Snapshot: Above, French Air Force jets fly over the Arc de Triomphe during a Bastille Day celebration in Paris on Tuesday. The traditional parade was canceled because of the pandemic, but public health workers were honored as heroes and will soon receive pay raises.
What we’re reading: This Interview magazine Q. and A. with the writer Jia Tolentino. “What really struck me about this interview is Jia’s ability to synthesize such broad, weighty topics and current events into crystal clear, thoughtful responses,” says Sanam Yar, from the team at The Morning briefing.
Now, a break from the news
Cook: This eggplant and zucchini pasta with feta and dill is packed with vegetables for a simple yet hearty weeknight meal.
Listen: “Richard II,” a four-part audio play rises to the challenge of telling a story solely through speech and sound effects.
Read: In “Blue Ticket,” Sophie Mackintosh presents us with a dystopian tale of a woman desperate to have a child in a place that affords only certain women that privilege.
Staying safe at home is easier when you have plenty of things to read, cook, watch and do. At Home has our full collection of ideas.
And now for the Back Story on …
When the virus strikes at home
Edgar Sandoval, a reporter on our Metro desk, wrote about the calamitous sweep of the coronavirus through New York City before volunteering to cover the outbreak in his hometown on the Texas-Mexico border. In that outbreak, it turns out, his family became part of the story. Here’s what he wrote.
The day before I boarded a plane from New York, my youngest sister sent me a text message that froze me in place. “Brother, it looks like all of the Sandovales have Covid,” it read in Spanish.
Five in my family, including my mother, Arcelia; my father, Filiberto; two sisters; and a nephew all had symptoms, she said. By the time my plane landed the next day, that number had doubled.
I did not worry much for myself — I had come down with the virus earlier in New York, and had antibodies that might fend it off.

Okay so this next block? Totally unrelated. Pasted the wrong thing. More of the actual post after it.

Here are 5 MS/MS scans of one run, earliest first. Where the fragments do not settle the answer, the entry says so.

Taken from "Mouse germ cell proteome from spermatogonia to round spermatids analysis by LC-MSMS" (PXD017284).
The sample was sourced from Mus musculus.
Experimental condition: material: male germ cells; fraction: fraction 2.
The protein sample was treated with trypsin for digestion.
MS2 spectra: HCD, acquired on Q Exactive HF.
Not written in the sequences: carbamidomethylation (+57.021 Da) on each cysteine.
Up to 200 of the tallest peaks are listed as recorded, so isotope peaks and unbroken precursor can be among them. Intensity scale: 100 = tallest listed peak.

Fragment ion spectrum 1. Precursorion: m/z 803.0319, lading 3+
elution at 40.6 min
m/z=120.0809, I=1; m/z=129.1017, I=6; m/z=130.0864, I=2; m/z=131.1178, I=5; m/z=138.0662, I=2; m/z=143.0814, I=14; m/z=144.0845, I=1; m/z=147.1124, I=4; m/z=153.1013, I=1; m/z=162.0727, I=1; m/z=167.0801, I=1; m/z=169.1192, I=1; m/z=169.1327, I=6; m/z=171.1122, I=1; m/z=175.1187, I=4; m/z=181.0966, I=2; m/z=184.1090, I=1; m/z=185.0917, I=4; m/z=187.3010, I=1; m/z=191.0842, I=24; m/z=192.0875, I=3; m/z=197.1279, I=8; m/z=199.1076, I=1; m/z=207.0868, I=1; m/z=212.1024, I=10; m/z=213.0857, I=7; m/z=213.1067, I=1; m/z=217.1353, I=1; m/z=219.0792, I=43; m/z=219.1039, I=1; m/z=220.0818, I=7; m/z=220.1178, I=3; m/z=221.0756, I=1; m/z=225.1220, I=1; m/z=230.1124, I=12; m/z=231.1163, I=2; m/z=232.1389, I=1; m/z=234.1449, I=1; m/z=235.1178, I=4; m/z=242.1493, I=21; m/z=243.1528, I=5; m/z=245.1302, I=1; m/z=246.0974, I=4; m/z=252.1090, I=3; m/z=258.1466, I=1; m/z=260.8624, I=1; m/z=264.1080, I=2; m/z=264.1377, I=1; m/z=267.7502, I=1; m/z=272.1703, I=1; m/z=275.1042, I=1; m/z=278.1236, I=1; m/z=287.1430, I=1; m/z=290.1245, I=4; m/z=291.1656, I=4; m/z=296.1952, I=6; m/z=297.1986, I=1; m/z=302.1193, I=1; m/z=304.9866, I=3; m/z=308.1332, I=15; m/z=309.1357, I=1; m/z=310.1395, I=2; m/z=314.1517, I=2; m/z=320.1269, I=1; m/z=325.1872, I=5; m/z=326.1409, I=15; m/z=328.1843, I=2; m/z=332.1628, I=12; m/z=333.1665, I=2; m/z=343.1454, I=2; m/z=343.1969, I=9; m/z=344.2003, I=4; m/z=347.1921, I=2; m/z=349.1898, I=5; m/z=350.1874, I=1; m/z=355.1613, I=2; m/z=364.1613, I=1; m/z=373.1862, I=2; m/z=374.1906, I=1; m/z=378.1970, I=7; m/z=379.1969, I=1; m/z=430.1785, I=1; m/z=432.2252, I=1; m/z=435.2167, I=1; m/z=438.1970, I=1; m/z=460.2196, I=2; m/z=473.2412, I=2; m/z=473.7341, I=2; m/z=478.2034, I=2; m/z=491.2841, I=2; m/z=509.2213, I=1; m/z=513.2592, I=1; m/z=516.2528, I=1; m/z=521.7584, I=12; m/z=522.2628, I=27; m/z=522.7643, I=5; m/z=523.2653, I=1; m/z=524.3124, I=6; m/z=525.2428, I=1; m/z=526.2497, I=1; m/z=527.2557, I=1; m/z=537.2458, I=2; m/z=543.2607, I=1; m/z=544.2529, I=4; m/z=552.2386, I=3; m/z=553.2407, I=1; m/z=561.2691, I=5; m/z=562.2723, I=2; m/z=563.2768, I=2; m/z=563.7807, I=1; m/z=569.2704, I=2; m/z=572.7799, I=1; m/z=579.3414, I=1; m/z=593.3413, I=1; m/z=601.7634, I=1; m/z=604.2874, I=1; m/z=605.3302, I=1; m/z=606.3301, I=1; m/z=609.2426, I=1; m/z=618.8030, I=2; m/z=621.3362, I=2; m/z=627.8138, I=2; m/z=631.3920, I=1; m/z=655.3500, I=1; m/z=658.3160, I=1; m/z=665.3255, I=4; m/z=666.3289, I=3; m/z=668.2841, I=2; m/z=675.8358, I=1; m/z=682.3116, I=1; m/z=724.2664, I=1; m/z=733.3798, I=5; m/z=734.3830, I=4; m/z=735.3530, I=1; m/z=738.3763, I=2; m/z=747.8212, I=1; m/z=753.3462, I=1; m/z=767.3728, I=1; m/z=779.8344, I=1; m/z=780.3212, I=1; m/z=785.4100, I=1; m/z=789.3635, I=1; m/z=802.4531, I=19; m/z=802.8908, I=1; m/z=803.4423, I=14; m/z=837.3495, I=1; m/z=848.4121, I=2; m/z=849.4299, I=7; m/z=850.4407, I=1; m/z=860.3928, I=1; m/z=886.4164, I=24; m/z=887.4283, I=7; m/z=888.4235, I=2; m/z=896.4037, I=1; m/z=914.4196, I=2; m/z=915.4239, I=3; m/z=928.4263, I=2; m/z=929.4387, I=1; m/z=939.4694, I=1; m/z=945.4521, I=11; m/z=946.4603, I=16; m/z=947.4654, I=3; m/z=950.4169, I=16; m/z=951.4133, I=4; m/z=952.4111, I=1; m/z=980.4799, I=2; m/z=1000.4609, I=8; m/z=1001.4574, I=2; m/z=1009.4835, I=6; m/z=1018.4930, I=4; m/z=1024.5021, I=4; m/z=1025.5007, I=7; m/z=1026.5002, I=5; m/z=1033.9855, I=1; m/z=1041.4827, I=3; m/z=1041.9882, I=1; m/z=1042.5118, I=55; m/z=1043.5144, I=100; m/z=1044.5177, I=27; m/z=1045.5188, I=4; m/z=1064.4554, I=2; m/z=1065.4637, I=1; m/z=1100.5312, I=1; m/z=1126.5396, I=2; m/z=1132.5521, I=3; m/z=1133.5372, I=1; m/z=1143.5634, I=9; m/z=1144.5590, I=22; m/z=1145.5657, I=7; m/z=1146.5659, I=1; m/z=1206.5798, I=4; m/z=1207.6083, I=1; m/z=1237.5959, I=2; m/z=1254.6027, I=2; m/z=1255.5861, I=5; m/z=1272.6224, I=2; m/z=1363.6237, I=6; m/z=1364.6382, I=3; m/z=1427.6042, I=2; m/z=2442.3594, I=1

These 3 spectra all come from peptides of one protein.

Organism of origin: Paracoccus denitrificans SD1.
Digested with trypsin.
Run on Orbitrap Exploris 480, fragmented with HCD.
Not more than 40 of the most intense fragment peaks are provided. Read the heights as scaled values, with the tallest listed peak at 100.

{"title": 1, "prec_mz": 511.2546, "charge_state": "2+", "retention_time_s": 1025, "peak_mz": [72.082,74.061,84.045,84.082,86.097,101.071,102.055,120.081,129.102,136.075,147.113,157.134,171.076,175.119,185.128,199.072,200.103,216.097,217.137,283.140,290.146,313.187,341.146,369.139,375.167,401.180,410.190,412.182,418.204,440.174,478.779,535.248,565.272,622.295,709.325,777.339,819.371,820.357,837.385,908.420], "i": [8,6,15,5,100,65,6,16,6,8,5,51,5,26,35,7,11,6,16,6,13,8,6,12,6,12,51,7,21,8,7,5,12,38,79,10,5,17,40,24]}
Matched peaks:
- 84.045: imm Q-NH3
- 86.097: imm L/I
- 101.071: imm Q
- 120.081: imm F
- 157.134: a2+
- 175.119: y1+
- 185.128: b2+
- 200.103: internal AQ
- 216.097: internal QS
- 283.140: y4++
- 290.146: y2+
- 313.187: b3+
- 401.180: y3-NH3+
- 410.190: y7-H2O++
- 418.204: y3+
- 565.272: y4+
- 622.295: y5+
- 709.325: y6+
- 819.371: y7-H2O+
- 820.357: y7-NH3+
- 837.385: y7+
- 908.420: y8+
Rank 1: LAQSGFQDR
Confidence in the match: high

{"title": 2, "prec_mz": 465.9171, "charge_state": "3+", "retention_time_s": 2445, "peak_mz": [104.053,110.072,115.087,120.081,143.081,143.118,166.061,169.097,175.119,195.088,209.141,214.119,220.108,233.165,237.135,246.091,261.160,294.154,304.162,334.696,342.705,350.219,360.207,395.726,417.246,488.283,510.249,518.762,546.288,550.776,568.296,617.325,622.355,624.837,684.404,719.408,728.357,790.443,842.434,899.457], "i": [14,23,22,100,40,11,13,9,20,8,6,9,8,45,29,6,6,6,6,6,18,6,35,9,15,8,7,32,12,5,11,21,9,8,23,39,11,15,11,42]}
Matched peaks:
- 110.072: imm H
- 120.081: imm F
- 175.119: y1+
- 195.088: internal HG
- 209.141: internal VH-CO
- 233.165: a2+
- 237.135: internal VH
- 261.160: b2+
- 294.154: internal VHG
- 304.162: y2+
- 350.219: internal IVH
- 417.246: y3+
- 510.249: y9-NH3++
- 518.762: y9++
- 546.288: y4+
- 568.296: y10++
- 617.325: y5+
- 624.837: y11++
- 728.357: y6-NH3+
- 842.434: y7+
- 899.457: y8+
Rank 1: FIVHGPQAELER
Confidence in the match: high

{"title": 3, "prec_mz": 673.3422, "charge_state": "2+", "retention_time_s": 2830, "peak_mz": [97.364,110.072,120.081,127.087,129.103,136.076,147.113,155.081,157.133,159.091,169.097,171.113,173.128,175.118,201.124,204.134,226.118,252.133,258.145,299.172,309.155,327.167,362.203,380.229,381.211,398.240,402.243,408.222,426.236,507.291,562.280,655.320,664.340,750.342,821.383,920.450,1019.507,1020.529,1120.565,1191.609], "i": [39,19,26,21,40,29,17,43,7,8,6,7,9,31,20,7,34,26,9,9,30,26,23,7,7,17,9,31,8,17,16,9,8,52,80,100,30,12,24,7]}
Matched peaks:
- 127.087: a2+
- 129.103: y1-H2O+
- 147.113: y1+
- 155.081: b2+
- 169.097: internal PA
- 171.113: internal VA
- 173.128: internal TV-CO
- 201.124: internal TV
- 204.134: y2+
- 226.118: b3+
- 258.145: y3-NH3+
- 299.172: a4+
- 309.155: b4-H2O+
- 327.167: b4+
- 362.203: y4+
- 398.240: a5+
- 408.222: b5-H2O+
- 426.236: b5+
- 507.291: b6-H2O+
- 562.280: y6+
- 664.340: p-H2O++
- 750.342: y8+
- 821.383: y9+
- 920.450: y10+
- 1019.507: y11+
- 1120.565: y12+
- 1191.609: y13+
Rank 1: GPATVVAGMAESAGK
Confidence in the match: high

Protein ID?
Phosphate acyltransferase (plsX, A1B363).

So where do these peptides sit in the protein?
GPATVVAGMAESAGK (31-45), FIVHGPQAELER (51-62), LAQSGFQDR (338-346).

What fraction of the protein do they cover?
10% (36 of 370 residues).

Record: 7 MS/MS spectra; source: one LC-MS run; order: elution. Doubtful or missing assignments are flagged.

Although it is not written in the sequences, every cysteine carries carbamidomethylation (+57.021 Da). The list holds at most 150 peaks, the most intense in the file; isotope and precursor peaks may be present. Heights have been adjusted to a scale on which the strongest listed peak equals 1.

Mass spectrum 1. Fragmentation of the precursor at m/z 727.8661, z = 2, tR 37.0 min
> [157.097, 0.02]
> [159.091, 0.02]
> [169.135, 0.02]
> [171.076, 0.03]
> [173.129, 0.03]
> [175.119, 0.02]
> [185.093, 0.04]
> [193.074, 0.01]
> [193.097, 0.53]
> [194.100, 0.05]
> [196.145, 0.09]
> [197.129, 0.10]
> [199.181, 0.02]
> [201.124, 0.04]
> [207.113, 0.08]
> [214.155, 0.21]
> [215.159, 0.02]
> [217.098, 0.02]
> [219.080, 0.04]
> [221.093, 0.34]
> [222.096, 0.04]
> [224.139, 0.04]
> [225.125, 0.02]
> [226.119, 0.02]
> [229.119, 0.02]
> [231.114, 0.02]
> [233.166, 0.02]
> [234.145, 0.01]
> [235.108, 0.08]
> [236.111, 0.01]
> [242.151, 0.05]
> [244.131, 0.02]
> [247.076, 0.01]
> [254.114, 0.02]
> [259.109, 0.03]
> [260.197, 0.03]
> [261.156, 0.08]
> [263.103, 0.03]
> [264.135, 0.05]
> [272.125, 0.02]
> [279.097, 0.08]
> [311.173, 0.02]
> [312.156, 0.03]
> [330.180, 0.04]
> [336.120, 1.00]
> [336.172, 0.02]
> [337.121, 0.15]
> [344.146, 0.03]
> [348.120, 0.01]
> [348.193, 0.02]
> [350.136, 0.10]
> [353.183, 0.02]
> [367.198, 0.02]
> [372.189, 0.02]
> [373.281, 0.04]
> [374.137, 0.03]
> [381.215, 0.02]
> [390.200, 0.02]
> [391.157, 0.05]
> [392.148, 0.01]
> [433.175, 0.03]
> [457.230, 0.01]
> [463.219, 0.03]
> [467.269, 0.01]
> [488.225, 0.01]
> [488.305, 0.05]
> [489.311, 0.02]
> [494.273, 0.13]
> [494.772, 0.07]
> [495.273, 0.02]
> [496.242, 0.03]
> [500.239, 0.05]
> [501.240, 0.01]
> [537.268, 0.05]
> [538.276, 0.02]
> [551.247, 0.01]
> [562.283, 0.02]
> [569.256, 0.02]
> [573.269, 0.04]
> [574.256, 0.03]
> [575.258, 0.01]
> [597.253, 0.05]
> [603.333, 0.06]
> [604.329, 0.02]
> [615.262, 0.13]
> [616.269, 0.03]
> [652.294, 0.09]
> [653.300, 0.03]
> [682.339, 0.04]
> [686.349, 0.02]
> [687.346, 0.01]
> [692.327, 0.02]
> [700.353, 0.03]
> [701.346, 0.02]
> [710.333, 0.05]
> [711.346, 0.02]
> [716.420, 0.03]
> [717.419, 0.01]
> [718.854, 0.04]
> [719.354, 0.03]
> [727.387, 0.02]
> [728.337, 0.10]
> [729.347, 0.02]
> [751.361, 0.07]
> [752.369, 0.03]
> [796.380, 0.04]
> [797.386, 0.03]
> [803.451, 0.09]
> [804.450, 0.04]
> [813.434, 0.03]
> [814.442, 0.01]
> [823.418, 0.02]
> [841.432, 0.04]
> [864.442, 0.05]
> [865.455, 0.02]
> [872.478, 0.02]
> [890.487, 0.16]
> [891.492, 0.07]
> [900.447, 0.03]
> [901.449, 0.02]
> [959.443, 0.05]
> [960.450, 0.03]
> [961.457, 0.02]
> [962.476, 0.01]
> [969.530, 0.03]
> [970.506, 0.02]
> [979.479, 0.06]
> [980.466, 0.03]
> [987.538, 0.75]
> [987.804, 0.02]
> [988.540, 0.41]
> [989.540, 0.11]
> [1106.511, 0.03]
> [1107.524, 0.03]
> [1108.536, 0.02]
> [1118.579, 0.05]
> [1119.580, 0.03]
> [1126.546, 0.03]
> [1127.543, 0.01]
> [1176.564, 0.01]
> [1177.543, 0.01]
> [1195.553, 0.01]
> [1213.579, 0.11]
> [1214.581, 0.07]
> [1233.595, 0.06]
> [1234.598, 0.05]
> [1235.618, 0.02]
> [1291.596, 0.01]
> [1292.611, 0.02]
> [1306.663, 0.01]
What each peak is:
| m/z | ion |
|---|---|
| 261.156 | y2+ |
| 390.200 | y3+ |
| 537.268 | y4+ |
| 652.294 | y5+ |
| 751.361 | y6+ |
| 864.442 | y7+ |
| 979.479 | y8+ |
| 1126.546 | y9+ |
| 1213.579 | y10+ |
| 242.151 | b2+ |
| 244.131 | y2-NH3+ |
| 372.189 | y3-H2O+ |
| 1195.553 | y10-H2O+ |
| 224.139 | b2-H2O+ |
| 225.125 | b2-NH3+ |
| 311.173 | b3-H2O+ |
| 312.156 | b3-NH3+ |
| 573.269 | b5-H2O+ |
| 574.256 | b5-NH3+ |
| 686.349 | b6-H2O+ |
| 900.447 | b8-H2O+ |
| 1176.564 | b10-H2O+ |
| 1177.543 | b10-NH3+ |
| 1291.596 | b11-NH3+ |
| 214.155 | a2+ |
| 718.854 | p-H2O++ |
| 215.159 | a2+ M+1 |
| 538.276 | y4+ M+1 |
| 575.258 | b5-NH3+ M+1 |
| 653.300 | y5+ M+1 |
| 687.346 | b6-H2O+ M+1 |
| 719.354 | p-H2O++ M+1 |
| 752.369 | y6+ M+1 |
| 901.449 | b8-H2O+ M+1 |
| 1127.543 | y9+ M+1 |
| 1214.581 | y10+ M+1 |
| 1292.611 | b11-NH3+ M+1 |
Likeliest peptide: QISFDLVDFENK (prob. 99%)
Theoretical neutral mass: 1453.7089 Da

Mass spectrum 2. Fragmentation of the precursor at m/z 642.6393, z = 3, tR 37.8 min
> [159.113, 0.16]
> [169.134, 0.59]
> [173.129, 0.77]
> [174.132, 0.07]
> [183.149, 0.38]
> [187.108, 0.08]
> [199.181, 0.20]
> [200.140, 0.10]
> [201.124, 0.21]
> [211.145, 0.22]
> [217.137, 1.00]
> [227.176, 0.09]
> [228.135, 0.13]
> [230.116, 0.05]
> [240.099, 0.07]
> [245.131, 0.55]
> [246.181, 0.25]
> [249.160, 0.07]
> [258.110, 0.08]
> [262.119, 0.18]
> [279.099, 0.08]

On July 1, I hurried to my parents’ home and found my mother — I usually call her “Ama” — in the living room, gasping for air.
By the time my sister and I got her into the emergency room at Doctors Hospital at Renaissance in McAllen, her blood oxygen level had reached a paltry 80 percent, and a nurse quickly connected her to an oxygen supply. X-ray images showed her lungs nearly covered in what resembled pale spider webs.
Less than an hour after a nurse administered a coronavirus test, he announced that she was positive. “No surprise there,” Ama said.
Two attendants arrived with a stretcher to transport her into a Covid wing at another location, where she would not be allowed to have visitors, I knew. My throat tightened.
I fought the urge to reach for her and say something profound. Should I say I love you? Was it time for a heartfelt farewell? What if this was the last time I would see her alive?
I decided that if I said something poignant, she might interpret it as a final goodbye and give up. Instead, I decided to act as casual as possible.
Nearly a week after I had dropped her at the emergency room, her mood and breathing had significantly improved. She was able to sit upright and hold a phone conversation for five minutes. We began talking about preparations for her eventual return home.
I wanted to say I loved her. But again I choked. Don’t make it sound like you’re saying goodbye, I told myself.
After we hung up, I sent her a GIF of a white bunny that shoots hearts every time it hugs.
“I love you,” the message flashed, over and over.
That’s it for this briefing. See you next time.
Theodore Kim and Jahaan Singh wrote the break from the news. You can reach the team at email@example.com.
• We’re listening to “The Daily.” Our latest episode includes an interview with a doctor in Italy who reflects on triaging care at the peak of the pandemic.
• Here’s our Mini Crossword, and a clue: Cool and distant (five letters). You can find all our puzzles here.
• “Father Soldier Son,” The Times’s first feature documentary on Netflix, debuted its trailer last week and will premiere this Friday, July 17. It follows a single father injured in combat and his sons as they try to heal.